Interpolation-based modelling of microwave ring resonators
Thesis (PhD (Electical and Electronic Engineering))--University of Stellenbosch, 2006.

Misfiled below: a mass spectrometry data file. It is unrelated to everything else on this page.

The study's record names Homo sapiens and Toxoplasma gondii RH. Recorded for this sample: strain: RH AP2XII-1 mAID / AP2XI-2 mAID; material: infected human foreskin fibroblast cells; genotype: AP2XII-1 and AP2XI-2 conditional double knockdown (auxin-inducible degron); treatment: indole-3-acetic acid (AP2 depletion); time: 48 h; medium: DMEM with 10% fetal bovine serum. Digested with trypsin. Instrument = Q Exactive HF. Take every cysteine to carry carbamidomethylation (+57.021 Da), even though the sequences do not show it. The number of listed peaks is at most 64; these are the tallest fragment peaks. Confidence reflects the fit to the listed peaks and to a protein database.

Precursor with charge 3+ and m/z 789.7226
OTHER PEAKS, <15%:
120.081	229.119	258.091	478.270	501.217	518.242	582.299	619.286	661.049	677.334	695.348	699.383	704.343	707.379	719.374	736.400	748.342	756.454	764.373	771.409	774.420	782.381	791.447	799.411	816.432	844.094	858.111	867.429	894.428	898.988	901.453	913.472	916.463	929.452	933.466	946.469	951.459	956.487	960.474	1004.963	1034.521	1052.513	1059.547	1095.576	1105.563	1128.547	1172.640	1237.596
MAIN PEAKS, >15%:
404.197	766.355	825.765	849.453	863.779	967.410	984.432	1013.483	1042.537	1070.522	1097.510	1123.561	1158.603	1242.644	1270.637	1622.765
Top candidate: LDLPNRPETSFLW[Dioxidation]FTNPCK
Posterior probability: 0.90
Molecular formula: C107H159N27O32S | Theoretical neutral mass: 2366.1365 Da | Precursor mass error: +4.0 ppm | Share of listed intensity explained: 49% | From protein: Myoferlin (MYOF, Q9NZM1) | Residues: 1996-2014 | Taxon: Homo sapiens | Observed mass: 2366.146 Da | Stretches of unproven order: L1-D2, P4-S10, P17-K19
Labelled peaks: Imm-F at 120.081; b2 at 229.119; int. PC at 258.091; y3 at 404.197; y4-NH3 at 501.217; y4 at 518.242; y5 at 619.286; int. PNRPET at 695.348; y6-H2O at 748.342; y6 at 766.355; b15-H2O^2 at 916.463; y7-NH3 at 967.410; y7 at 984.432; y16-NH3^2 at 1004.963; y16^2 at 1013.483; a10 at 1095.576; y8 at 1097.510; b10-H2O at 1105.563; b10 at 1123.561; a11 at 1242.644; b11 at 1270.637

Resonant frequencies and Q-factors of microwave ring resonators are predicted using interpolation- based modelling. A robust and efficient multivariate adaptive rational-multinomial combination interpolant is presented. The algorithm models multiple resonance frequencies of a microwave ring resonator simultaneously by solving an eigenmode problem. To ensure a feasible solution when using the Method of Moments, a frequency dependent scaling constant is applied to the output model. This, however, also induces a discontinuous solution space across the specific geometry and requires that the frequency dependence be addressed separately from other physical parameters. One-dimensional adaptive rational Vector Fitting is used to identify and classify resonance frequencies into modes. The geometrical parameter space then models the different mode frequencies using multivariate adaptive multinomial interpolation. The technique is illustrated and evaluated on both two- and three-dimensional input models. Statistical analysis results suggest that models are of a high accuracy even when some resonance frequencies are lost during the frequency identification procedure. A three-point rational interpolant function in the region of resonance is presented for the calculation of loaded quality factors. The technique utilises the already known interpolant coefficients of a Thiele-type continued fraction interpolant, modelling the S-parameter response of a resonator. By using only three of the interpolant coefficients at a time, the technique provides a direct fit and solution to the Q-factors without any additional computational electromagnetic effort. The modelling algorithm is tested and verified for both high- and low-Q resonators. The model is experimentally verified and comparative results to measurement predictions are shown. A disadvantage of the method is that the technique cannot be applied to noisy measurement data and that results become unreliable under low coupling conditions.